Now comes the most dreaded time of his life- bidding Mattie good-bye. Driving to the station, Ethan and Mattie recall the good times they've shared during the past year. Unable to contain themselves any longer, each confesses love for the other. They despair to think of never being together again. To delay their moment of parting, they decide- just for fun- to coast down the town's most perilous hill on a sled. Down, down they go, with Ethan steering skillfully past the big elm tree at a bend in the course.

At the top again, Mattie turns and cries, "Ethan, take me down again... so 't we'll never come up any more." At first Ethan thinks Mattie is crazy, but the thought of going home to his hateful wife persuades him he'd rather die with Mattie than live with Zeena. They mount the sled and kiss for the last time. The sled dives down the hill and crashes head-on into the massive trunk of the elm tree. But somehow they both survive.

That concludes the narrator's account of Ethan's past. Abruptly the story returns to that snowy night in Ethan's house. A tall gray-haired woman serves an unappetizing dinner. It's Zeena, as grim as ever. Sitting hunched over by the stove is a small, helpless woman, crippled for life with a spinal injury. She, of course, is Mattie. More precisely, she is what Mattie has become during the twenty-four years since the smash-up.

The night of the smash-up Zeena rose from her sickbed and never went back. All this time she has dutifully cared for Mattie. It's said that Zeena and Mattie bark at each other constantly. During their fights the one who suffers most is Ethan. Is it any wonder he looks old and worn-out?

Back in town the narrator's landlady has the last word on Ethan and his life's burdens. Maybe it would have been better if Mattie had died in the crash, she says. At least then Ethan could have lived. Now there's little difference between being a Frome on the farm and a Frome in the grave.

[Ethan Frome Contents]



    If Ethan Frome could relive his life, what do you think he would be? He was miserable as a farmer, so he certainly wouldn't pick that life again. But he might not be suited for anything else.

    Doctor? He had plenty of medical experience caring for family members. He wasn't much good at it, though, because he needed to summon help during his mother's last illness. He didn't like the work, either, because it confined him. When Zeena was sick he felt trapped. Once Mattie became an invalid, Ethan left the house as much as he could. Why else did he check an empty mailbox at the Starkfield post office every day? He never talked to anyone there. Of course, his daily trips to town might have been his way of keeping in touch with the outside world.

    Businessman? Not on your life. Think how easily Mr. Hale weasels out of paying his debt to Ethan. Besides, a man of commerce needs self-confidence. Ethan wavers over the slightest decisions and constantly changes his mind. Recall how Ethan hides in the shadows outside the church, too ill-at-ease to step forward and take Mattie's arm. Moreover, to succeed in business, you need vision, but you can't be a visionary like Ethan. Sometimes he mistakes illusion for reality and vice-versa. For example, in his fantasy world he travels to the West with Mattie. In reality, he doesn't have the money to go.

    If Ethan tried to be a salesman, he'd be no better off. People would scatter. He's too stiff and grizzled and looks as though he were "dead and in hell." Even as a young man he had a hard time with people. In college they called him "Old Stiff," and he kept largely to himself.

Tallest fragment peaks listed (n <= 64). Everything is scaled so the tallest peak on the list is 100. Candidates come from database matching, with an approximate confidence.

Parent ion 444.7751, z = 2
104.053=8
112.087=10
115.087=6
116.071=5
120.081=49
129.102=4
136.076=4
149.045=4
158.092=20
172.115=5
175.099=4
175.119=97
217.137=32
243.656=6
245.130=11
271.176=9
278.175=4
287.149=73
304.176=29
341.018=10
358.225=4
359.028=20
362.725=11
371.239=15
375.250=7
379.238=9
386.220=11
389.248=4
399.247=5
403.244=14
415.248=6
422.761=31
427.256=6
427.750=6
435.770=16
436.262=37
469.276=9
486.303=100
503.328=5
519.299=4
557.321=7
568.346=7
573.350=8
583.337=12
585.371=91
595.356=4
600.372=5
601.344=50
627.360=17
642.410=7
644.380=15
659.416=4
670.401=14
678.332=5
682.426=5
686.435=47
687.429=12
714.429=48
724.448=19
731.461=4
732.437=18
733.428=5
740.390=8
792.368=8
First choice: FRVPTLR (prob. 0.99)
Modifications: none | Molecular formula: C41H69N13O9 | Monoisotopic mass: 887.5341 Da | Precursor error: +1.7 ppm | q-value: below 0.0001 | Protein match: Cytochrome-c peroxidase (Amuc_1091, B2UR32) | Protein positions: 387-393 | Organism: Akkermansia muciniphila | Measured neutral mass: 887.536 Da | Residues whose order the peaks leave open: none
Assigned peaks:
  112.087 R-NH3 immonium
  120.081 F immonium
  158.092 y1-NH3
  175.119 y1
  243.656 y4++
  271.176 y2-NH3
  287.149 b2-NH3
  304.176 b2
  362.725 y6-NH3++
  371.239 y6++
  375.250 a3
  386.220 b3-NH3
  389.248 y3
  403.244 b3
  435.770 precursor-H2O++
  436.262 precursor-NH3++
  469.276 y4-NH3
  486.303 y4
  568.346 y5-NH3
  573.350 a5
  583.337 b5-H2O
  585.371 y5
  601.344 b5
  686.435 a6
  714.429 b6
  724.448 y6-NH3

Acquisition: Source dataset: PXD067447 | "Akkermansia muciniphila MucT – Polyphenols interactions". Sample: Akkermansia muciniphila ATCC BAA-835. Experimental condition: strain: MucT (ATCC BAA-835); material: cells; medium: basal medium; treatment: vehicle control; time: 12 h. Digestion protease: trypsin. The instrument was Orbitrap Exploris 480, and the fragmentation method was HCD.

That's why he might fail as a lawyer, too. In fact, he'd probably be unsuited to any job which required him to speak articulately more than a sentence at a time. Words defeated him. He could never think of the right thing to say. Even when he did- because he had a good mind- the words got stuck. He couldn't even tell Mattie that he loved her. That was a shame, too, because if she had known sooner, they might have run off and lived happily ever after.

    At times words cause Ethan another kind of problem. He blurts things out that he'd like to retract the instant the words pass his lips. For example, he lies to Zeena about why she must go to the train without him. Because of his lie, he realizes too late that he will need to ask Hale for money. He knows, too, that Hale won't pay. Meanwhile Zeena, believing Ethan has money, will spend far more in Bettsbridge than he can afford. Such impulsiveness would keep Ethan from succeeding at any job that required quick thinking and careful use of words.

    What, then, could Ethan qualify for? He could do any manual work very well. He has a strong back, broad shoulders, and the drive to work long hours. For years he's proved himself as a persevering farmer and sawmill operator. Unfortunately, however, Starkfield is an economically depressed place. No matter how hard Ethan works, he's never more than a few steps from the poorhouse.

    While Ethan may lack the personality to succeed at many jobs, he is intelligent, and he's well informed about the ways of nature. He studied science in college for a year and probably would have succeeded as an engineer or physicist had he not been summoned home to run the family farm and mill. After that he allowed himself to be trapped. His mother's illness, his marriage to Zeena, his poverty- even the isolated town of Starkfield- eroded his will to break away. Soon he stopped trying.

    Nevertheless, Ethan continued to search for "huge cloudy meanings behind the daily face of things." Despite his troubled life, he's still one of the "smart ones," according to his fellow townsman, Harmon Gow. In other words, Ethan is a thinker, a philosopher.

    To which school of philosophy does he belong? Surely it must be that which silently accepts the world as it is. That is, Ethan is a stoic. He knows he can't change his lot in life, although he once thought to escape from it. When he failed he became silently resigned to it. Ultimately, that may be the real tragedy of Ethan Frome.